The news has been terrible lately for consumers.
The U.S. Supreme Court has given its stamp of approval to credit-card companies that sock their customers with costly late fees and penalties - even when those charges are outlawed by cardholders’ home states.
And the nation’s banks are hiking their fees for just about everything. Some of them even charge you twice for using your ATM card.
But if you think taking a $15 dollar hit for forgetting to mail in your credit-card payment on time or paying $5 to withdraw cash from a bank machine is a rip-off, try paying 339 percent interest to borrow $75 from a “signature-loan” company. Or try plunking down 240 percent interest (and turning over your wedding band) to get a loan from a pawnbroker. Or try giving up a $20 cut just to cash a $400 check at a check-cashing outlet.
Downscale consumers - people with low incomes or bad credit records - routinely pay prices that credit card customers wouldn’t dream of paying.
James Baldwin said it years ago: It’s expensive to be poor. But these days poverty is also big business. Corporate America has discovered it can make tantalizing profits by gouging the estimated 60 million Americans who don’t have bank accounts or access to competitive-rate loans.
Ford Motor Co. and NationsBank, for example, own giant finance companies that specialize in this market. Associates Corp. of North America, which operates Ford’s consumer-finance empire, earned nearly $1 billion in pre-tax profits in 1994.
Growing chains of pawnbrokers and check-cashing outlets are now traded on Wall Street. Stock analysts estimate that used-car loans for people with shaky credit now top $60 billion a year. Mercury Finance, the leader in this market, rang up a return on assets of 9.4 percent in 1994 - six times as much, Forbes Magazine admiringly noted, as what the best-run banks earned.
Mercury’s customers pay interest rates as high as 40 percent. Associates’ customers often pay more than 15 percent on mortgages and 30 percent for personal loans.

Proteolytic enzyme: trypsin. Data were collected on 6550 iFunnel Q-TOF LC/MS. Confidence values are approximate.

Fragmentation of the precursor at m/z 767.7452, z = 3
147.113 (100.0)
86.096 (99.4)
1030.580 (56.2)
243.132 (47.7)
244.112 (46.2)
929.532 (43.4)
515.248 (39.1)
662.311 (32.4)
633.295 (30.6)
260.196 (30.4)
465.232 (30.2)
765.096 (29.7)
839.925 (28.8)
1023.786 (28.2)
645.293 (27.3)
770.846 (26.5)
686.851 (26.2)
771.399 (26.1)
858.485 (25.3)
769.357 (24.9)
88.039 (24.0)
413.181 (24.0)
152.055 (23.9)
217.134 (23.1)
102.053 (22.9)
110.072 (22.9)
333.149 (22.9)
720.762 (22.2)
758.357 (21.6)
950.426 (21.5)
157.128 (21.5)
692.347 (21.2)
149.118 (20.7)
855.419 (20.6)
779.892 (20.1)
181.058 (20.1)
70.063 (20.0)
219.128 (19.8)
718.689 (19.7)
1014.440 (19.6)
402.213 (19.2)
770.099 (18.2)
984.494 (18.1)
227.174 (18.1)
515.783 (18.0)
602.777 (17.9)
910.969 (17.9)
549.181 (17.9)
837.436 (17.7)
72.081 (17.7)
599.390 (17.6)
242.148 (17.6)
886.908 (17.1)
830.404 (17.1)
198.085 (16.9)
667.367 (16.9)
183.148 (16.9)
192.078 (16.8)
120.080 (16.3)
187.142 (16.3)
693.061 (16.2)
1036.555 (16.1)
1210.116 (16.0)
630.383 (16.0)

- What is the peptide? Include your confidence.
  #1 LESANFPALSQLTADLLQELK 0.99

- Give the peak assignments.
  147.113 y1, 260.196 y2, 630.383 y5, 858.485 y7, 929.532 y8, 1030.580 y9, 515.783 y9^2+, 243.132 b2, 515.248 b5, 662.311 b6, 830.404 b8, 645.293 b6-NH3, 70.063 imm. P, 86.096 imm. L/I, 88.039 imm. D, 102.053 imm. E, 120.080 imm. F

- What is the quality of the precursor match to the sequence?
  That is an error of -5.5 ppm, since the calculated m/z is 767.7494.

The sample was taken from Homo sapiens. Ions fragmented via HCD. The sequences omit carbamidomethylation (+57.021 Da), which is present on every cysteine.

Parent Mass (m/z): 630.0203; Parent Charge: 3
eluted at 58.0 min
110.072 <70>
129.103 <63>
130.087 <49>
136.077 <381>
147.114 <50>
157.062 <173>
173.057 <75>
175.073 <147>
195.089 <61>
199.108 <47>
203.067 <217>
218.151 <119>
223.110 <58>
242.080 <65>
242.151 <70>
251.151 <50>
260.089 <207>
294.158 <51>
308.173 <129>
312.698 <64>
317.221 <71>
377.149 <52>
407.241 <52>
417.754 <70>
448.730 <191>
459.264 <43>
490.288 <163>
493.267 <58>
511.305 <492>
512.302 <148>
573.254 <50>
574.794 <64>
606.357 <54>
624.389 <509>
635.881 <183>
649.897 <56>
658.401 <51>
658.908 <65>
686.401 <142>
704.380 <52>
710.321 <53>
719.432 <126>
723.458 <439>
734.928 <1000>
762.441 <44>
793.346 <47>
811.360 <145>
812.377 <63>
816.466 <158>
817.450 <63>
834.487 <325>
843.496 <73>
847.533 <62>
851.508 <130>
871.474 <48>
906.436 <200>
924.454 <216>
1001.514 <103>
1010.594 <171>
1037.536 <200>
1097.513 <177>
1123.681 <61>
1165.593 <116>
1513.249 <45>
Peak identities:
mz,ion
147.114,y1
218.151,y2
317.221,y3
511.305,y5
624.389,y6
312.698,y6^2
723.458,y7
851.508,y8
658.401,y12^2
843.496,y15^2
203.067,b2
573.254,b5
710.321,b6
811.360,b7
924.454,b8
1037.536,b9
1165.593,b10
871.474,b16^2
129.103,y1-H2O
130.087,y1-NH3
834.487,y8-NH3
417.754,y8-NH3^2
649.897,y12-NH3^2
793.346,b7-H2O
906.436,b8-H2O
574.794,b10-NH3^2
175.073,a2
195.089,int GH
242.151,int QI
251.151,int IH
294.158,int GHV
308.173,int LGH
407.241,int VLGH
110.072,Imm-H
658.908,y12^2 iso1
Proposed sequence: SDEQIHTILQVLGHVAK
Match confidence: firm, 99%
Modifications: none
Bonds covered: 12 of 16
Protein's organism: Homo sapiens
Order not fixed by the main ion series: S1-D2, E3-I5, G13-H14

Why are so many consumers willing to pay such painful rates?
Many lack education or experience with money, or they fall into a get-it-now mentality. Others are simply desperate, because they’re out of a job or snowed under by uninsured medical bills. They’re willing to pay any price to cover the rent or stave off the bill collector.
These financial companies defend themselves by saying they’re taking big risks by providing a service to folks who have nowhere else to go.
Certainly, there’s nothing wrong with charging more to cover the pitfalls of lending to people with unstable incomes or lousy credit records. But the prices these consumers pay often exceed the true risks, and these transactions are usually lousy deals for the customer.
Can’t government do something about triple-digit interest rates that, in another era, were called usury?
For the most part, the rates most downscale lenders charge are perfectly legal. In many states, lawmakers have watered down usury laws, and in others, such as Oklahoma, high rates have been around for decades. Under Oklahoma’s “signature-loan” statute, a customer who borrows $90 for three months pays $42 in interest - an annual rate of 207 percent. A credit-card customer who borrows $90 at 17 percent pays about $5 over the same period.
Better-off consumers are justified in screaming about the disturbing rise in penalties and fees in the banking and credit-card markets. But at least they can still shop around and get free checking, or find credit cards with interest rates as low as 6 percent or 8 percent.
Disadvantaged consumers, on the other hand, need reasonable interest-rate limits to protect them. Too often competition in the downscale market seems to work in reverse: There’s a race to see who can charge the most outrageous prices - and who can rake in the most bucks by helping customers dig themselves into holes they may never escape.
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